As we saw in the previous posting on this subject, and as is clear to anyone who has looked into the career of John Henry Newman, one of the main reasons for the Oxford Movement, if not the reason (understood in its broadest sense), was the concern he and others had regarding the spread of liberalism and its result on the clergy and laity of the Church of England.
|Sir Robert Filmer|
There was a problem with the mission of Newman and others, however. What, exactly, did “liberalism” mean to them? In the previous posting on this subject we examined one type of liberalism, the French or European type. European liberalism is founded on the theory that the abstraction of the collective has rights that actual human beings do not have. Any rights any human being has are a grant from the collective.
Today we will look at the second type of liberalism, the English type. This is the liberalism that, in its modern manifestation, evolved out of ancient, discredited “divine right” theory, the idea that an individual or class has a mandate from heaven to rule over others, economically, politically, religiously, or anything else. As it evolved in the seventeenth century, it reached its most extreme form in the thought of Sir Robert Filmer (cir. 1588-1653), chief theologian of James I/VI Stuart of England/Scotland as presented in Filmer’s book Patriarcha, or, The Natural Power of Kings (1680) — yes, we know Filmer died in 1653; the book was published posthumously.
|Roberto Francesco Romolo Bellarmino, S.J.|
Filmer’s argument was developed specifically to refute what he considered the bizarre notion of the scholastic philosophers of the Middle Ages and reiterated (with a few errors later corrected by Pius XI) by Roberto Francesco Romolo Cardinal Bellarmino, S.J. (1542-1621) — Saint Robert Bellarmine. This was the theory that actual flesh-and-blood human beings created by God, not the collective or any artificial person, have rights of life, liberty, and private property by nature.
Since the time that School-Divinity began to flourish, there hath been a common Opinion maintained, as well by Divines, as by divers other learned Men, which affirms, Mankind is naturally endowed and born with Freedom from all Subjection, and at liberty to chose what Form of Government it please: And that the Power which any one Man hath over others, was at first bestowed according to the discretion of the Multitude. This Tenet was first hatched in the Schools, and hath been fostered by all succeeding Papists for good Divinity. (Sir Robert Filmer, Patriarcha, opening of Chapter I.)
But if not in every individual, then where does God vest the right to rule, if at all? According to Filmer, in the king. Only the king, by virtue of his direct descent from Adam, has the legitimate right to rule. According to Filmer, God granted Adam dominion over all the Earth, including over his own children. This power descended from Adam to the Patriarchs, and from thence to modern kings.
Of course, there are a few holes in the theory. The biggest one is that if God granted dominion to Adam and his descendants . . . why only to some of his descendants? Aren’t all human beings descended from Adam and Eve? Filmer’s theory requires that only some of Adam’s descendants are fully his descendants and are thus fully human or even more than human. By some unexplained mutation or process, other descendants of Adam have become less than human, and thus subject to control by those who are fully human or more than human. This is a contradiction.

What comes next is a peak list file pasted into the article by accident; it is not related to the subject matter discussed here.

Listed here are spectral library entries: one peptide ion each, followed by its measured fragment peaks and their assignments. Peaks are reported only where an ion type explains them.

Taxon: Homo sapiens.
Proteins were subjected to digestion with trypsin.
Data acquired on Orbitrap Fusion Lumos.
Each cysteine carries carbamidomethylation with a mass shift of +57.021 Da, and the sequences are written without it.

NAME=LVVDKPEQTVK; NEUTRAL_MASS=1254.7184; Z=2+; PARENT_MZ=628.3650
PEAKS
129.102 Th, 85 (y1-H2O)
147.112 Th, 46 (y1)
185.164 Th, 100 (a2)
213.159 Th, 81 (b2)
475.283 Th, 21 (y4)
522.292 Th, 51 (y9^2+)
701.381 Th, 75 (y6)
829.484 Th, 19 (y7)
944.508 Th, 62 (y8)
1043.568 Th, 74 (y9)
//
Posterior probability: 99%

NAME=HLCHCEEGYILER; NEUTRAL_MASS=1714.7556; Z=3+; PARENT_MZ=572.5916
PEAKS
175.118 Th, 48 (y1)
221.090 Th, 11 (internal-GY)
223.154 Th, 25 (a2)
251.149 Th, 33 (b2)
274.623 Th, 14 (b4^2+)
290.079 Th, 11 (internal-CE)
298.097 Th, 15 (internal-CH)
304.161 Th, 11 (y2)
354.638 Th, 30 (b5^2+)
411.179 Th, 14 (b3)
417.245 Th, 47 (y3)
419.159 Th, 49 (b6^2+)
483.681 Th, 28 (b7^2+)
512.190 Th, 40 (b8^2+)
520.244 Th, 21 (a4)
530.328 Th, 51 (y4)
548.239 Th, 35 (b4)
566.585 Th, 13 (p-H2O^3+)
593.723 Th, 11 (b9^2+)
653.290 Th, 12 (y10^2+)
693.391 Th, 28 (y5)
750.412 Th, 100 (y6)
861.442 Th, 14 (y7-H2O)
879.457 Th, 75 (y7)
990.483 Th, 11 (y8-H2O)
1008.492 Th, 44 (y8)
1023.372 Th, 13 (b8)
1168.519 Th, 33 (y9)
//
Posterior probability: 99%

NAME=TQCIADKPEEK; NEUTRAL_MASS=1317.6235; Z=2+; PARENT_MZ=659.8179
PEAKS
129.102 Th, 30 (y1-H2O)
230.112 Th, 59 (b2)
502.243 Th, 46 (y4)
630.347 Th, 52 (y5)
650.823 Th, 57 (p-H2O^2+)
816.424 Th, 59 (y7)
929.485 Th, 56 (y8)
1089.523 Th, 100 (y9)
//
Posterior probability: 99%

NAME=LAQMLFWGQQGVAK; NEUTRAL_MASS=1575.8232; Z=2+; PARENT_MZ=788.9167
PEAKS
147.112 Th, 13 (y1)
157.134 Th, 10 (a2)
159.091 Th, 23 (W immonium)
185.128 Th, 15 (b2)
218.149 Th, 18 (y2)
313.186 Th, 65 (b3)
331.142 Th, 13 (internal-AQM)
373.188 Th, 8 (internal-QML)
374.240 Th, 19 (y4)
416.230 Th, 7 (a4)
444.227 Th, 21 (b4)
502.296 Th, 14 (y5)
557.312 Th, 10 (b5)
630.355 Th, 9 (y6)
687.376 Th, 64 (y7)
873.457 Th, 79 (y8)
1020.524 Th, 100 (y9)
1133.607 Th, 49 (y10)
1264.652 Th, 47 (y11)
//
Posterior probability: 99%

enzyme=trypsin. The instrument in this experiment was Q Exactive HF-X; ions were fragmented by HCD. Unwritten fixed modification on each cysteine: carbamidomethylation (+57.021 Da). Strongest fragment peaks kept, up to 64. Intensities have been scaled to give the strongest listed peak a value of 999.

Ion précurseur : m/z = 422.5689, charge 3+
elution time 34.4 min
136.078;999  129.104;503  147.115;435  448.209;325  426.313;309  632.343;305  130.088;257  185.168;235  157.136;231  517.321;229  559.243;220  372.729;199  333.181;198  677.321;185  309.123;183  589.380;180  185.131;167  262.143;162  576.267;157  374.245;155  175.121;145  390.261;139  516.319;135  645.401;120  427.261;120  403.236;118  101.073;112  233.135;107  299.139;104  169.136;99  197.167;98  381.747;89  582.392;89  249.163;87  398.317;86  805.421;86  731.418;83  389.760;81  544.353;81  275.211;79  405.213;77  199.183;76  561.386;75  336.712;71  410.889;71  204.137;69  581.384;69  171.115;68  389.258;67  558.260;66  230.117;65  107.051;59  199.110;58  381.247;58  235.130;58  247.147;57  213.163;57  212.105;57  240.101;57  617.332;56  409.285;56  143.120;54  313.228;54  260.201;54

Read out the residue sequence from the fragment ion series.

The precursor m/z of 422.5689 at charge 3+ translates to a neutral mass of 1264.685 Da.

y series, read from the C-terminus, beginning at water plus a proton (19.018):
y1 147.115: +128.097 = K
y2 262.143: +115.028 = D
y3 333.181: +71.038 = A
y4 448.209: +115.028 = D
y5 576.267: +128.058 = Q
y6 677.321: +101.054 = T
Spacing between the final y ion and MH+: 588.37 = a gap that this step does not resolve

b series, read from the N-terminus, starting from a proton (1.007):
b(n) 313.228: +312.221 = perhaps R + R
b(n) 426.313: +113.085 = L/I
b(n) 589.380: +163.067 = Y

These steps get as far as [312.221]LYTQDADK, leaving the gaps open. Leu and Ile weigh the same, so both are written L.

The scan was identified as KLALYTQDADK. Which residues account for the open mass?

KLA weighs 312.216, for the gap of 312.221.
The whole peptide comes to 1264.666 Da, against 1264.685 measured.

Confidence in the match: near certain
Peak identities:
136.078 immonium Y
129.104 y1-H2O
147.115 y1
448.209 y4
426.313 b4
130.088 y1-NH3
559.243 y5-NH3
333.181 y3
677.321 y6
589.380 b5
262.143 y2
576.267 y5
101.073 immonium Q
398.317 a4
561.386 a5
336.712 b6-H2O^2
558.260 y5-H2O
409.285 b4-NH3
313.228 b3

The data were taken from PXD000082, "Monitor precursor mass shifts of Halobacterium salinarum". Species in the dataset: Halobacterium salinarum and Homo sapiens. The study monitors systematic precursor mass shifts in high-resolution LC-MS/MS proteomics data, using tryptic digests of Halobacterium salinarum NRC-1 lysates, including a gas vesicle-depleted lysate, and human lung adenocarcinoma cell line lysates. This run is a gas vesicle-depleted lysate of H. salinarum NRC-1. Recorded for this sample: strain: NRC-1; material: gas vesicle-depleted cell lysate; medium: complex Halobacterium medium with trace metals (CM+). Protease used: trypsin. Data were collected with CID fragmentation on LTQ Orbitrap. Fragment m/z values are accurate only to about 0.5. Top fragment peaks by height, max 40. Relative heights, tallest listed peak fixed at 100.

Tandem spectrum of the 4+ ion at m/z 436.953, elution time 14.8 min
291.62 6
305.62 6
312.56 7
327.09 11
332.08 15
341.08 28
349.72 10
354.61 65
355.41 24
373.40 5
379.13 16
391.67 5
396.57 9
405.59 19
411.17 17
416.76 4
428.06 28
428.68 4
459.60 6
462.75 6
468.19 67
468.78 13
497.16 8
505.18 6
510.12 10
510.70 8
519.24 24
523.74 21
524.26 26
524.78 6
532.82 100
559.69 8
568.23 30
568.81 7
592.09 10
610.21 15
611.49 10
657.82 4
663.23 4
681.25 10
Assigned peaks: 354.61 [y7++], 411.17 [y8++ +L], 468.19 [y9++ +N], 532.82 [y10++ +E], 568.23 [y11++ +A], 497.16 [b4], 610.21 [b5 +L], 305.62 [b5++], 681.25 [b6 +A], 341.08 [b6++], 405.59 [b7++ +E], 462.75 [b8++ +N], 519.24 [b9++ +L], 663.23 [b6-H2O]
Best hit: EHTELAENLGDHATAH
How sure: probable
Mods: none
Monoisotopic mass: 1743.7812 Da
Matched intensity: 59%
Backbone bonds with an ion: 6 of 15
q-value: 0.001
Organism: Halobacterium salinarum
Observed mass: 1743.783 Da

And what about the fact that a “king” is an artificial person? A king is only a king because the people accept him as such on some basis; it is not part of nature in the sense of being inherent in the king as a human being. It is only his because he is king. If all descendants of Adam have the right to rule because they are descendants of Adam, then all have an equal right to rule because they are equally natural persons. This is another contradiction.
Thomas Hobbes (1588-1679) expanded on Filmer’s theories without correcting them. Hobbes’s idea was that all men are equal in a “state of nature” and have certain “natural rights” among which is not private property.
Instead, in Hobbes’s theory, man’s natural rights are limited to what is necessary to preserve one’s life against others. In a state of nature, therefore, people only have the natural rights of life and liberty; private property is — in Hobbes’s opinion — purely a creature of law and thus not “natural.”
Since this state of nature is “solitary and poor, nasty, brutish, and short,” however, men come together to form a commonwealth. They surrender their liberty in order to gain safety and security, thereby going against nature from the very beginning of organized society. Ordinary people retain the right of self-defense (the right to life) only insofar as it does not interfere with anyone else’s safety and security or is not contrary to reasons of state.
Perhaps the most significant change Hobbes made in Filmer’s theory, however, was the idea that sovereignty was not exclusively in the king, but in an élite; it was not the individual who was sovereign, but a class of persons, whether royalty, the aristocracy, clergy, or capitalists. Thus, as Walter Bagehot (1826-1877) who based his political and economic theories on those of Hobbes would say a few centuries later, sovereignty had shifted away from the king to parliament when the Tudors took over from the Plantagenets. As the monied classes took over political power from the aristocracy, they also assumed sovereignty.